run rather than by the volume of data it can process. This classification is therefore done as

The Microcomputer has the lowest level capacity. The machine has memories that are
generally made of semiconductors fabricated on silicon chips. Large-scale production of
silicon chips began in 1971 and this has been of great use in the production of
microcomputers. The microcomputer is a digital computer system that is controlled by a
stored program that uses a microprocessor, a programmable read-only memory (ROM) and a
random-access memory (RAM). The ROM defines the instructions to be executed by the
computer while RAM is the functional equivalent of computer memory.

The Apple IIe, the Radio Shack TRS-80, and the Genie III are examples of microcomputers
and are essentially fourth generation devices. Microcomputers have from 4k to 64k storage
location and are capable of handling small, single-business application such as sales analysis,
inventory, billing and payroll.

In the 1960s, the growing demand for a smaller stand-alone machine brought about the
manufacture of the minicomputer, to handle tasks that large computers could not perform
economically. Minicomputer systems provide faster operating speeds and larger storage
capacities than microcomputer systems. Operating systems developed for minicomputer
systems generally support both multiprogramming and virtual storage. This means that many
programs can be run concurrently. This type of computer system is very flexible and can be
expanded to meet the needs of users.


Minicomputers usually have from 8k to 256k memory storage location, and a relatively
established application software. The PDP-8, the IBM systems 3 and the Honeywell 200 and
1200 computer are typical examples of minicomputers.

Medium-size computer systems provide faster operating speeds and larger storage capacities
than mini computer systems. They can support a large number of high-speed input/output
devices and several disk drives can be used to provide online access to large data files as
required for direct access processing and their operating systems also support both
multiprogramming and virtual storage. This allows the running of variety of programs
concurrently. A medium-size computer can support a management information system and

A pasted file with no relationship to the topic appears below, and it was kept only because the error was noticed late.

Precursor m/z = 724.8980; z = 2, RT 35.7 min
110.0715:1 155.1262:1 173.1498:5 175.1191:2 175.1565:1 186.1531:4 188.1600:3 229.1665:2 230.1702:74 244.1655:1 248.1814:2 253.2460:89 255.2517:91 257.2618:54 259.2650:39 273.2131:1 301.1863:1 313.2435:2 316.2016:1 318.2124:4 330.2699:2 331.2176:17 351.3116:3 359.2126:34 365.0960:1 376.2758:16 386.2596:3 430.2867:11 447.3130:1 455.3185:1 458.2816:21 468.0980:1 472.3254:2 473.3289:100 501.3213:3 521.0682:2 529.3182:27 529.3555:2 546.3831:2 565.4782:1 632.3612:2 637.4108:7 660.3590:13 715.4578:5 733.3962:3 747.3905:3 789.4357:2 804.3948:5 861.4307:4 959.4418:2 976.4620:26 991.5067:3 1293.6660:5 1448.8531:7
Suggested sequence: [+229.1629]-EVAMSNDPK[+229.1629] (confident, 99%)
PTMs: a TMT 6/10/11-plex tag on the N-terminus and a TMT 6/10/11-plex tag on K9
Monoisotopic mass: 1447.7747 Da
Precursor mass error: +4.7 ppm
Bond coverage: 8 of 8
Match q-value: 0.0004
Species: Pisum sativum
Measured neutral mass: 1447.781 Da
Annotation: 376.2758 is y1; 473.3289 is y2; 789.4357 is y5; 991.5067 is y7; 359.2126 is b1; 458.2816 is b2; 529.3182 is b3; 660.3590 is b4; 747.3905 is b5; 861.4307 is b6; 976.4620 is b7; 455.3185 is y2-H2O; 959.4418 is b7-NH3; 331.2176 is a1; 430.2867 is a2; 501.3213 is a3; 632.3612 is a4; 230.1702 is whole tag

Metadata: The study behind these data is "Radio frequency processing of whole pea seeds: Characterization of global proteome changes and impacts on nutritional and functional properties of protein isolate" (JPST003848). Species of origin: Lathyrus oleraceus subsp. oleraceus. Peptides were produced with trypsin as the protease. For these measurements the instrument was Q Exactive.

can therefore serve the needs of a large bank, insurance company or university. They usually
have memory sizes ranging from 32k to 512k. The IBM System 370, Burroughs 3500
System and NCR Century 200 system are examples of medium-size computers.

Large computers are next to Super Computers and have bigger capacity than the Medium-
size computers. They usually contain full control systems with minimal operator
intervention. Large computer system ranges from single-processing configurations to
nationwide computer-based networks involving general large computers. Large computers
have storage capacities from 512k to 8192k, and these computers have internal operating
speeds measured in terms of nanosecond, as compared to small computers where speed is
measured in terms of microseconds. Expandability to 8 or even 16 million characters is
possible with some of these systems. Such characteristics permit many data processing jobs
to be accomplished concurrently.


Large computers are usually used in government agencies, large corporations and computer
services organizations. They are used in complex modeling, or simulation, business
operations, product testing, design and engineering work and in the development of space
technology. Large computers can serve as server systems where many smaller computers can
be connected to it to form a communication network.

The supercomputers are the biggest and fastest machines today and they are used when
billion or even trillions of calculations are required. These machines are applied in nuclear
weapon development, accurate weather forecasting and as host processors for local computer.
and time sharing networks. Super computers have capabilities far beyond even the traditional
large-scale systems. Their speed ranges from 100 million-instruction-per-second to well over
three billion. Because of their size, supercomputers sacrifice a certain amount of flexibility.
They are therefore not ideal for providing a variety of user services. For this reason,
supercomputers may need the assistance of a medium-size general purpose machines (usually
called front-end processor) to handle minor programs or perform slower speed or smaller
volume operation.

Classification by their basic operating principle
Using this classification technique, computers can be divided into Analog, Digital and Hybrid
systems. They are explained as follows:

Analog computers were well known in the 1940s although they are now uncommon. In such
machines, numbers to be used in some calculation were represented by physical quantities -
such as electrical voltages. According to the Penguin Dictionary of Computers (1970), “an
analog computer must be able to accept inputs which vary with respect to time and directly


apply these inputs to various devices within the computer which performs the computing
operations of additions, subtraction, multiplication, division, integration and function
generation….” The computing units of analog computers respond immediately to the